OptipediaSPIE Press books opened for your reference.

Absorption


Excerpt from Field Guide to Spectroscopy

There are two spectroscopically important processes: absorption and emission.

Absorption is when an atomic or molecular process takes in a photon and goes to a higher energy such that the increase in energy equals the energy of the photon:

ΔEEf - Ei = hν

In 1917, Albert Einstein defined a rate of stimulated absorption as

rate of stimulated absorption = B · ρ(ν) · c

where ρ(ν) is the density of radiation having frequency ν, c is the concentration of the absorbers in the lower energy level, and B is the Einstein coefficient of stimulated absorption and is given by


where:
e—charge on electron, 1.6022×10-19C
ε0—permittivity of free space, 8.8542×10-12C2/J·m
h—Planck's constant, 6.6261×10-34J·s
me—mass of the electron, 9.1094×10-31 kg

Absorption of photons is probably the most common measurement in spectroscopy. The absorptivity of a chemical substance, ε(λ), is a measure of how strongly that substance absorbs light of a particular wavelength. It is commonly expressed in molar terms and is also referred to as the molar absorptivity or the molar extinction coefficient. The absorbance, A(λ), of a sample depends on the molar absorptivity, the concentration of the chemical substance, and the distance the light passes through the sample.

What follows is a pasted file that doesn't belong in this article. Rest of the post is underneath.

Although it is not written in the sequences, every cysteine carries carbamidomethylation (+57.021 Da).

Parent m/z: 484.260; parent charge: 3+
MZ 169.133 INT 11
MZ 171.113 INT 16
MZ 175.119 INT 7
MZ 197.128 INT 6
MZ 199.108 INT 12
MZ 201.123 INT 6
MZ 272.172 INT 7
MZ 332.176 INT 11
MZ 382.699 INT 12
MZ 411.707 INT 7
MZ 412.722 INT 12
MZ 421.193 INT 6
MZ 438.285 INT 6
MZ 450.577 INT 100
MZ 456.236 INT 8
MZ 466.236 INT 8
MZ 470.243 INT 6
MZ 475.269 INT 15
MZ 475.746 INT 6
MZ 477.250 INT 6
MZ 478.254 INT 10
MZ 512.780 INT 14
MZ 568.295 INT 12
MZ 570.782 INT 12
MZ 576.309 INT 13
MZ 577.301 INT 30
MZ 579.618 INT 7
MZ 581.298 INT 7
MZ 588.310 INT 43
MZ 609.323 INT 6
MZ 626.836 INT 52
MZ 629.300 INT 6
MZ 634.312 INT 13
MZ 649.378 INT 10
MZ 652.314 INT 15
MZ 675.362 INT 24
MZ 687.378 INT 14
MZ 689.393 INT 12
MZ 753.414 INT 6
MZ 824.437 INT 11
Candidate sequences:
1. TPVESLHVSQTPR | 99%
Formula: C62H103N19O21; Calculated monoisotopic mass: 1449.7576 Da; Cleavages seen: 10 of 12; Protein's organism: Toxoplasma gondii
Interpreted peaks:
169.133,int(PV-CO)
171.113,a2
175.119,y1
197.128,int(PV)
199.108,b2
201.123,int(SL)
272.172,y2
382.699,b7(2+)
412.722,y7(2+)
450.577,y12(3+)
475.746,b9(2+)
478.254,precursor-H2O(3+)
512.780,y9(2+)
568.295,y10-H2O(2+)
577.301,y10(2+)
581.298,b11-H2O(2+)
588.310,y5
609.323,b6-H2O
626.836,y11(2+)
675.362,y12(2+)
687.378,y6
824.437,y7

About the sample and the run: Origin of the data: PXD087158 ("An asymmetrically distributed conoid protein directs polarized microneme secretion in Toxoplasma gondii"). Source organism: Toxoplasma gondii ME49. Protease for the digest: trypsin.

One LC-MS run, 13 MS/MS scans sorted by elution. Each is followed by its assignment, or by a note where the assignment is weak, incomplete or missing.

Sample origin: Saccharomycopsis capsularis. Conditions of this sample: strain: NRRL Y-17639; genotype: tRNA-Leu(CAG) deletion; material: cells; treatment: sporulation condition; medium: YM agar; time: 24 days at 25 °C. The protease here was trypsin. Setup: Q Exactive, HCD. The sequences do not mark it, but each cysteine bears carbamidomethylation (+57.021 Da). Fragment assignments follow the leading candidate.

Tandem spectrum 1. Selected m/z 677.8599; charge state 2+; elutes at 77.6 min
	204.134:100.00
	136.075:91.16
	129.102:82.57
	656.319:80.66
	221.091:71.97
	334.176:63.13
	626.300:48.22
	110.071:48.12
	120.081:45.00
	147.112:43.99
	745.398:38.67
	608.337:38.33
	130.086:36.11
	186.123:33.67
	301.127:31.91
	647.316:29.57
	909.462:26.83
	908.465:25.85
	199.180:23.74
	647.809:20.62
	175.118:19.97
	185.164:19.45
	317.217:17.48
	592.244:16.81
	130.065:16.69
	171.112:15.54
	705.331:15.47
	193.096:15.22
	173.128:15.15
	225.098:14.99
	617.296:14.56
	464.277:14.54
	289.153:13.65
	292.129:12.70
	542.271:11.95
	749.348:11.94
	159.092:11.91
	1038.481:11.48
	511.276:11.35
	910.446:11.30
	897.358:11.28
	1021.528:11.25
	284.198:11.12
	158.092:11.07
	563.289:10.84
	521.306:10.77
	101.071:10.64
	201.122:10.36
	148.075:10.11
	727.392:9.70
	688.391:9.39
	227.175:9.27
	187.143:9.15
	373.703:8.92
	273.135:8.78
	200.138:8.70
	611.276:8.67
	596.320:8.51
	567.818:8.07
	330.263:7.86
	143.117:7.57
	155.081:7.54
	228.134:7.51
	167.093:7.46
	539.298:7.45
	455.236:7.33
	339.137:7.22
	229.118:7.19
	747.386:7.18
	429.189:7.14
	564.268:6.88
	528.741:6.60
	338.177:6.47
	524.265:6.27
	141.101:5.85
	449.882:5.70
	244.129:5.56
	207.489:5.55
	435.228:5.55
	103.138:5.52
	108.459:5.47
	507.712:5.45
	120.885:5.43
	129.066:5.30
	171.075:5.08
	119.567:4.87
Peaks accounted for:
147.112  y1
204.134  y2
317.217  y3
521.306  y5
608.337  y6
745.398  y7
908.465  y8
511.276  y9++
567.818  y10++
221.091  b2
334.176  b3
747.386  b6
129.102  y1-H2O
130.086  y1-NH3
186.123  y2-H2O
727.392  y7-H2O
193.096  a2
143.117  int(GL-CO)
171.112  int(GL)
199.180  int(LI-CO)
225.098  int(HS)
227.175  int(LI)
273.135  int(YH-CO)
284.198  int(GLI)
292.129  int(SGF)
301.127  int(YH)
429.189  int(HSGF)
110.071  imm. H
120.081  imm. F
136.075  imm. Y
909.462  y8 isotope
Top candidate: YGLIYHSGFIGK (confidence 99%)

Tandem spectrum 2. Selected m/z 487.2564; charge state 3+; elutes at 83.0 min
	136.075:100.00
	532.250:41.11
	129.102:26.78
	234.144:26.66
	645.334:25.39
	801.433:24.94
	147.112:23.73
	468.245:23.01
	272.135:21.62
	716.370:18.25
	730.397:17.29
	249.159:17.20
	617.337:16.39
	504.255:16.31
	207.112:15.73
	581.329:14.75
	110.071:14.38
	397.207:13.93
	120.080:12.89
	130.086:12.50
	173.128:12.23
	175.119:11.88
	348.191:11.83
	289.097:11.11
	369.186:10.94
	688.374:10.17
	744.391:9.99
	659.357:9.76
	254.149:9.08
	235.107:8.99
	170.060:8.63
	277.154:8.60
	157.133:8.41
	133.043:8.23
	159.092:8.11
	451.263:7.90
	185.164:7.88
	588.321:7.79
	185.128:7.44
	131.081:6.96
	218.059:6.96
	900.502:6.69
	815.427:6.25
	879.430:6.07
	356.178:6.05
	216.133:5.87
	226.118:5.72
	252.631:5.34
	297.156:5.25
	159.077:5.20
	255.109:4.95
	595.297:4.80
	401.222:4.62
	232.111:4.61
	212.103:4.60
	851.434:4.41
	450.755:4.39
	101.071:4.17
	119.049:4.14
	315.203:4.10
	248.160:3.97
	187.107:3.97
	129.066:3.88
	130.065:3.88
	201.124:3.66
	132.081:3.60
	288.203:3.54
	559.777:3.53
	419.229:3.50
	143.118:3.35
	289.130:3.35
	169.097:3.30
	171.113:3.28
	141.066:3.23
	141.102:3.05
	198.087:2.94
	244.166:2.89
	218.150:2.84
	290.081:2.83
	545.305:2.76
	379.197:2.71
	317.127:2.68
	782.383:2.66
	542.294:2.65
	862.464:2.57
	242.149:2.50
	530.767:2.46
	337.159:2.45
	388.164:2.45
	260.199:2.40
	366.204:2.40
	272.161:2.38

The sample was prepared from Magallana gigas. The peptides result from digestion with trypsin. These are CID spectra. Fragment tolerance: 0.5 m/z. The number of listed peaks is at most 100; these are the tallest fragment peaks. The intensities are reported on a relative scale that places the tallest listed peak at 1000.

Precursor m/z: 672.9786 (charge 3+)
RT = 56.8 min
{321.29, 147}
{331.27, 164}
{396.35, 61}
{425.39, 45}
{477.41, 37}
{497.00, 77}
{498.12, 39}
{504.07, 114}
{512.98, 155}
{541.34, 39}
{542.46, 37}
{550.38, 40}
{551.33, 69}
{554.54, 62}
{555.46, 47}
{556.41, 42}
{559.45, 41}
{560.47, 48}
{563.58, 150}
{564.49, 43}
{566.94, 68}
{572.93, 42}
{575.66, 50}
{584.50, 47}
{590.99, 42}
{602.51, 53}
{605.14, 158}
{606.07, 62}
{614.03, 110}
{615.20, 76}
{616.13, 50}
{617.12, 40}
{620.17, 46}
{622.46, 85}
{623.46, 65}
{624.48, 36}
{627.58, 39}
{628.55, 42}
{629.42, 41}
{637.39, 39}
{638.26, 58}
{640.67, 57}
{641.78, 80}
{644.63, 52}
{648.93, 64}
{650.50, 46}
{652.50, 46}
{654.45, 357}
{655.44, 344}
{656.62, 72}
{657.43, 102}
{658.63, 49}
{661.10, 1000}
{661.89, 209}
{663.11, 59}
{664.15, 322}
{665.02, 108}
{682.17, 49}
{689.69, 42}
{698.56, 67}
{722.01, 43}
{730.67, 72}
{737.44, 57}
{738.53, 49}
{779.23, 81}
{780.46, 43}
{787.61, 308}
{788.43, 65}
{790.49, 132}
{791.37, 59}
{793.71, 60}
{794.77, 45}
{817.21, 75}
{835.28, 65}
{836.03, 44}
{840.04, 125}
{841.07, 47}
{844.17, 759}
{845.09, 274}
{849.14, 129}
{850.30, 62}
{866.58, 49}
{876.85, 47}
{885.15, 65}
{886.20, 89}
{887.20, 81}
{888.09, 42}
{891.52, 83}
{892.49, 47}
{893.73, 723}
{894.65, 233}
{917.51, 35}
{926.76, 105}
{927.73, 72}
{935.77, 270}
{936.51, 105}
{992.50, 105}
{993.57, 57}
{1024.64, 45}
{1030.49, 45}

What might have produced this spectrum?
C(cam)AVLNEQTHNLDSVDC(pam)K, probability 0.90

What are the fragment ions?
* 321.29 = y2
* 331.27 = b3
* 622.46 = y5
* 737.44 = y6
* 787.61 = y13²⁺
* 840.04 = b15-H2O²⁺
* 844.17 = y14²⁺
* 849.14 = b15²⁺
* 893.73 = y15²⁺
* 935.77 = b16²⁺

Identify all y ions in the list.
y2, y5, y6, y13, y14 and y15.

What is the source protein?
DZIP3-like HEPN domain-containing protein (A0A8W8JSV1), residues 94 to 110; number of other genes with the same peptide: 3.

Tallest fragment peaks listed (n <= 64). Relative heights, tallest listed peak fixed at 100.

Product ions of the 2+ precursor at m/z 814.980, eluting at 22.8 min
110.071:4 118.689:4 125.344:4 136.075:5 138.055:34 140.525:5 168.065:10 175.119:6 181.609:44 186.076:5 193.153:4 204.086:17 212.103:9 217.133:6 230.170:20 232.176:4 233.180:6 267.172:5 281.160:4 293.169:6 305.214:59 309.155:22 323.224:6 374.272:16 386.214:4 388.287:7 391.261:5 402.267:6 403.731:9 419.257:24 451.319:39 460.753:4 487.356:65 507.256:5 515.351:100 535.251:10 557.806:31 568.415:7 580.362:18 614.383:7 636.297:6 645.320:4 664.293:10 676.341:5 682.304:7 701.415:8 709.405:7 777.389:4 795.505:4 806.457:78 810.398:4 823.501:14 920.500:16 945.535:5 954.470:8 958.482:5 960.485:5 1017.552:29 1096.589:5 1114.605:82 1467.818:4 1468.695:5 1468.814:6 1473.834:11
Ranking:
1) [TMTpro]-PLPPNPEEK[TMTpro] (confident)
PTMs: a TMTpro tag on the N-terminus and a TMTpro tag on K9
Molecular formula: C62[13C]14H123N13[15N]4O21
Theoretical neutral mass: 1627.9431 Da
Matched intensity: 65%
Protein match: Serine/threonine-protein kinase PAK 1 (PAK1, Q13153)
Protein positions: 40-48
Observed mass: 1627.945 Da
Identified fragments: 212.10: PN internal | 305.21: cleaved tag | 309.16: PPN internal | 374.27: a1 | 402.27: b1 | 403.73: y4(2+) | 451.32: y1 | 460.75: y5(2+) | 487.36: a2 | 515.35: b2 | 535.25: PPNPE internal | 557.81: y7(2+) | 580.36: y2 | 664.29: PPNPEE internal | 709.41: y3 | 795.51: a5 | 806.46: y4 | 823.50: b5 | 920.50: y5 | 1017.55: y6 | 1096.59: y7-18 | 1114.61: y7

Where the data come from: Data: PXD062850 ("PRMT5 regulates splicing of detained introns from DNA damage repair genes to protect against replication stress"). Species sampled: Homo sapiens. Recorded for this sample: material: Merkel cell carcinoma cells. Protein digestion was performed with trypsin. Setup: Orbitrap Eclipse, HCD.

Citation:

D. W. Ball, Field Guide to Spectroscopy, SPIE Press, Bellingham, WA (2006).



View SPIE terms of use.
Excerpt from
David W. Ball
Member: $35.70
Non-Member: $42.00